4. Group collaboration online
Students were able to collaborate on activities and assignments via video conferencing (breakout rooms) while the teacher popped into the rooms to observe conversation and check progress. If the teacher used applications such as Google Classroom or Microsoft Teams, assignments could be posted for groups to collectively revise, change, or add and respond to feedback. By working through shared documents, teachers could track conversations, improvements, and identify needs for clarification at the next synchronous session. Group collaboration online brought project-based learning to a new level.
5. Video conferencing for office hours
Video conferencing has opened up more opportunities for parents and teachers to connect and discuss student progress and needs. Teachers have also set up virtual office hours to meet with students about questions they have on an assignment or project. The flexibility of scheduling face-to-face conversations has led to increased dialogue and building stronger relationships with students, parents, and other teachers. In addition, school leadership teams have been able to successfully facilitate larger events such as Art Fairs, STEM nights, Open House, Parent-Teacher Association meetings, and parent training sessions where attendance and participation have improved.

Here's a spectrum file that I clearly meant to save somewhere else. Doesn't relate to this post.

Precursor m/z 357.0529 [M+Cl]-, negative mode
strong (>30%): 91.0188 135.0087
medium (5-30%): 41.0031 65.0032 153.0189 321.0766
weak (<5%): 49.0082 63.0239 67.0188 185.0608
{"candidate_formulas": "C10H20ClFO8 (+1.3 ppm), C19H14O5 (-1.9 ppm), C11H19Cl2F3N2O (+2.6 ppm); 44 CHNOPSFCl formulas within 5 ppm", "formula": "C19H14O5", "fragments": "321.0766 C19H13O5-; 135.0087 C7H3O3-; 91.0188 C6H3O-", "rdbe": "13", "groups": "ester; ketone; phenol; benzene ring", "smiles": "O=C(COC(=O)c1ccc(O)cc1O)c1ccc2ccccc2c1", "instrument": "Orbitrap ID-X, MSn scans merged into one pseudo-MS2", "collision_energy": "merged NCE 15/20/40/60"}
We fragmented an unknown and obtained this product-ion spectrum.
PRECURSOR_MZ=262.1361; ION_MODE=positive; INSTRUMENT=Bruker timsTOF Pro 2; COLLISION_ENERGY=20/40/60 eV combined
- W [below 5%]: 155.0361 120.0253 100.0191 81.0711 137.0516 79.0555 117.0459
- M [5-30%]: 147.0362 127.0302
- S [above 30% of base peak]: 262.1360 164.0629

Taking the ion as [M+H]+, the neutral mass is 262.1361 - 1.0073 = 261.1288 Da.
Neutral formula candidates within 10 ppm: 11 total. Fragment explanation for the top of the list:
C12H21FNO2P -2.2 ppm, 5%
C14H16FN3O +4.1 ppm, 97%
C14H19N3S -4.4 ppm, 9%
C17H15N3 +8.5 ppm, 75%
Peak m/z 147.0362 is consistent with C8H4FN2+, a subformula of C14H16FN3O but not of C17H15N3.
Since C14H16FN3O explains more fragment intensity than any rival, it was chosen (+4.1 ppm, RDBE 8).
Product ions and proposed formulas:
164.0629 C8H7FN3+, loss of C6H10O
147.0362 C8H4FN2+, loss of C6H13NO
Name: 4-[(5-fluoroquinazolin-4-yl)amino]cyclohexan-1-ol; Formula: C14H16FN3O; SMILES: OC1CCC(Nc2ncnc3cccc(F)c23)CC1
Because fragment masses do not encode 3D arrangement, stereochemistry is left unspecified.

While the sudden and urgent need to change teaching and learning methods seemed insurmountable at the beginning of the pandemic, now seems wonderfully comfortable as teachers and students have gained a measure of confidence with tech they may not have had before. The move to incorporate greater innovation in all schools and classrooms for students seems much more feasible, and there are probably some tech savvier teachers out there who can help others along. Are you one of them?
To learn how Boxlight solutions can help your school innovate its learning spaces, go to global.boxlight.com.
Wondering how much success can be gained by using Boxlight technology? Read through a few of our success stories here: Case Studies and White Papers.